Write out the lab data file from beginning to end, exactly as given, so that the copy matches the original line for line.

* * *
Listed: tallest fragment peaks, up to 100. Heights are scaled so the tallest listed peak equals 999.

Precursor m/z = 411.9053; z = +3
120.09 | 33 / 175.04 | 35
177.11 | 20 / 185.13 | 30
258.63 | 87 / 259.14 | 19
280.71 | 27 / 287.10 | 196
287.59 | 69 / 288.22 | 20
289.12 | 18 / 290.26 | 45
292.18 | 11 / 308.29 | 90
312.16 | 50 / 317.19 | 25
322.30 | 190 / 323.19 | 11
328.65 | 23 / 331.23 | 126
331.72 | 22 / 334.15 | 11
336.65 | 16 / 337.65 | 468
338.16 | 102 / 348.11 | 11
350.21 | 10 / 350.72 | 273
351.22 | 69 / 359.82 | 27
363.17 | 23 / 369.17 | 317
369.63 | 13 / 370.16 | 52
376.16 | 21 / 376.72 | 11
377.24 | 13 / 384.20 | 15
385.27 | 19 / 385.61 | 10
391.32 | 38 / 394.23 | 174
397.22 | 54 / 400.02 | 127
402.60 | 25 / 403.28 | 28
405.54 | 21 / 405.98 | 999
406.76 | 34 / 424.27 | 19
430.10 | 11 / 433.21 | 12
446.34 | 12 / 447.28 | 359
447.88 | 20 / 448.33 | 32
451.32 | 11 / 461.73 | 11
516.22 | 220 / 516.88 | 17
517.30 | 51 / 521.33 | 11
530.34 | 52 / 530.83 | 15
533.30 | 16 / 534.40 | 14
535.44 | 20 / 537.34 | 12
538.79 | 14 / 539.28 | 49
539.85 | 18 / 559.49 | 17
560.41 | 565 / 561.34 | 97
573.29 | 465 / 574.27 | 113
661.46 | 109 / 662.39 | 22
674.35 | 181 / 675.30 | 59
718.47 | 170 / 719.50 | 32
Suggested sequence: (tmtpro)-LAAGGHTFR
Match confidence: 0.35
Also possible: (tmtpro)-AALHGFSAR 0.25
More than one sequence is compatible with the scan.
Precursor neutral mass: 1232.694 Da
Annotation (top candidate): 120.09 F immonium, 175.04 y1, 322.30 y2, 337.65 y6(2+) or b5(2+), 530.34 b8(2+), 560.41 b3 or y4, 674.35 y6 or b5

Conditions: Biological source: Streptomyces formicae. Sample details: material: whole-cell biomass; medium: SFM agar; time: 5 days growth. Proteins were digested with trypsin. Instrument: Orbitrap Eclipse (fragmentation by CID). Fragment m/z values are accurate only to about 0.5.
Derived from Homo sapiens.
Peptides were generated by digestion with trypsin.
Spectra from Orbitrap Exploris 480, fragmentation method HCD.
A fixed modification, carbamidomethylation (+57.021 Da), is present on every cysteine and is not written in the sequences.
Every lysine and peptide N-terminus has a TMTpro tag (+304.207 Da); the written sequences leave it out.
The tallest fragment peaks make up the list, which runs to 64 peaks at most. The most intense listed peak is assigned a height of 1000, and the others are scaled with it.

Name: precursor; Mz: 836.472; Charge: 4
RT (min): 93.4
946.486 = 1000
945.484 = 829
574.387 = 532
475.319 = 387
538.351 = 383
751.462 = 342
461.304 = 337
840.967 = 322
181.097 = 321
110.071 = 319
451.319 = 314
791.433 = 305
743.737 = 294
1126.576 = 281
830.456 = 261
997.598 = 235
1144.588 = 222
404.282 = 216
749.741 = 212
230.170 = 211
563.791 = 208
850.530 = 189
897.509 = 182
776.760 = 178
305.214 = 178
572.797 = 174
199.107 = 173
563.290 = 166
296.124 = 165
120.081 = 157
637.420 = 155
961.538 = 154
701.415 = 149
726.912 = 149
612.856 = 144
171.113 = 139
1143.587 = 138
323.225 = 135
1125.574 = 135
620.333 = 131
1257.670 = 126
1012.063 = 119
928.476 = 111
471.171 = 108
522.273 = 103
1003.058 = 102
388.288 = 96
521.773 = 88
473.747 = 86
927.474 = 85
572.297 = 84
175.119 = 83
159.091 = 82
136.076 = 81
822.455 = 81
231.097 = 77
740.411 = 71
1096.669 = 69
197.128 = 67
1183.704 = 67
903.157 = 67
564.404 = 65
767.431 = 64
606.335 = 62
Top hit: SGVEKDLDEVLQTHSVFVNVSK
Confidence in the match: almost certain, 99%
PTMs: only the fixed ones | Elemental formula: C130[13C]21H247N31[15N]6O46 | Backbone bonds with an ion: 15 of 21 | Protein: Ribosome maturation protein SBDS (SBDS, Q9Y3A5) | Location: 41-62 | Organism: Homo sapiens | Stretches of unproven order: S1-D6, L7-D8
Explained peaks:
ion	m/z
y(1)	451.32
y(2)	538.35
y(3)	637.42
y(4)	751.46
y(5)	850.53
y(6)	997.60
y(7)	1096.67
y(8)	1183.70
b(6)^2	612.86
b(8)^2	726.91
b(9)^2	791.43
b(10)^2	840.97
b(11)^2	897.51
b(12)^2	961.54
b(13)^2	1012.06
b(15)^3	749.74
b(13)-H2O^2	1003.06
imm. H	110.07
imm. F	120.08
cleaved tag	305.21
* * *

Listed: tallest fragment peaks, up to 100. Heights are scaled so the tallest listed peak equals 999.

Precursor m/z = 411.9053; z = +3
120.09 | 33 / 175.04 | 35
177.11 | 20 / 185.13 | 30
258.63 | 87 / 259.14 | 19
280.71 | 27 / 287.10 | 196
287.59 | 69 / 288.22 | 20
289.12 | 18 / 290.26 | 45
292.18 | 11 / 308.29 | 90
312.16 | 50 / 317.19 | 25
322.30 | 190 / 323.19 | 11
328.65 | 23 / 331.23 | 126
331.72 | 22 / 334.15 | 11
336.65 | 16 / 337.65 | 468
338.16 | 102 / 348.11 | 11
350.21 | 10 / 350.72 | 273
351.22 | 69 / 359.82 | 27
363.17 | 23 / 369.17 | 317
369.63 | 13 / 370.16 | 52
376.16 | 21 / 376.72 | 11
377.24 | 13 / 384.20 | 15
385.27 | 19 / 385.61 | 10
391.32 | 38 / 394.23 | 174
397.22 | 54 / 400.02 | 127
402.60 | 25 / 403.28 | 28
405.54 | 21 / 405.98 | 999
406.76 | 34 / 424.27 | 19
430.10 | 11 / 433.21 | 12
446.34 | 12 / 447.28 | 359
447.88 | 20 / 448.33 | 32
451.32 | 11 / 461.73 | 11
516.22 | 220 / 516.88 | 17
517.30 | 51 / 521.33 | 11
530.34 | 52 / 530.83 | 15
533.30 | 16 / 534.40 | 14
535.44 | 20 / 537.34 | 12
538.79 | 14 / 539.28 | 49
539.85 | 18 / 559.49 | 17
560.41 | 565 / 561.34 | 97
573.29 | 465 / 574.27 | 113
661.46 | 109 / 662.39 | 22
674.35 | 181 / 675.30 | 59
718.47 | 170 / 719.50 | 32
Suggested sequence: (tmtpro)-LAAGGHTFR
Match confidence: 0.35
Also possible: (tmtpro)-AALHGFSAR 0.25
More than one sequence is compatible with the scan.
Precursor neutral mass: 1232.694 Da
Annotation (top candidate): 120.09 F immonium, 175.04 y1, 322.30 y2, 337.65 y6(2+) or b5(2+), 530.34 b8(2+), 560.41 b3 or y4, 674.35 y6 or b5

Conditions: Biological source: Streptomyces formicae. Sample details: material: whole-cell biomass; medium: SFM agar; time: 5 days growth. Proteins were digested with trypsin. Instrument: Orbitrap Eclipse (fragmentation by CID). Fragment m/z values are accurate only to about 0.5.
Derived from Homo sapiens.
Peptides were generated by digestion with trypsin.
Spectra from Orbitrap Exploris 480, fragmentation method HCD.
A fixed modification, carbamidomethylation (+57.021 Da), is present on every cysteine and is not written in the sequences.
Every lysine and peptide N-terminus has a TMTpro tag (+304.207 Da); the written sequences leave it out.
The tallest fragment peaks make up the list, which runs to 64 peaks at most. The most intense listed peak is assigned a height of 1000, and the others are scaled with it.

Name: precursor; Mz: 836.472; Charge: 4
RT (min): 93.4
946.486 = 1000
945.484 = 829
574.387 = 532
475.319 = 387
538.351 = 383
751.462 = 342
461.304 = 337
840.967 = 322
181.097 = 321
110.071 = 319
451.319 = 314
791.433 = 305
743.737 = 294
1126.576 = 281
830.456 = 261
997.598 = 235
1144.588 = 222
404.282 = 216
749.741 = 212
230.170 = 211
563.791 = 208
850.530 = 189
897.509 = 182
776.760 = 178
305.214 = 178
572.797 = 174
199.107 = 173
563.290 = 166
296.124 = 165
120.081 = 157
637.420 = 155
961.538 = 154
701.415 = 149
726.912 = 149
612.856 = 144
171.113 = 139
1143.587 = 138
323.225 = 135
1125.574 = 135
620.333 = 131
1257.670 = 126
1012.063 = 119
928.476 = 111
471.171 = 108
522.273 = 103
1003.058 = 102
388.288 = 96
521.773 = 88
473.747 = 86
927.474 = 85
572.297 = 84
175.119 = 83
159.091 = 82
136.076 = 81
822.455 = 81
231.097 = 77
740.411 = 71
1096.669 = 69
197.128 = 67
1183.704 = 67
903.157 = 67
564.404 = 65
767.431 = 64
606.335 = 62
Top hit: SGVEKDLDEVLQTHSVFVNVSK
Confidence in the match: almost certain, 99%
PTMs: only the fixed ones | Elemental formula: C130[13C]21H247N31[15N]6O46 | Backbone bonds with an ion: 15 of 21 | Protein: Ribosome maturation protein SBDS (SBDS, Q9Y3A5) | Location: 41-62 | Organism: Homo sapiens | Stretches of unproven order: S1-D6, L7-D8
Explained peaks:
ion	m/z
y(1)	451.32
y(2)	538.35
y(3)	637.42
y(4)	751.46
y(5)	850.53
y(6)	997.60
y(7)	1096.67
y(8)	1183.70
b(6)^2	612.86
b(8)^2	726.91
b(9)^2	791.43
b(10)^2	840.97
b(11)^2	897.51
b(12)^2	961.54
b(13)^2	1012.06
b(15)^3	749.74
b(13)-H2O^2	1003.06
imm. H	110.07
imm. F	120.08
cleaved tag	305.21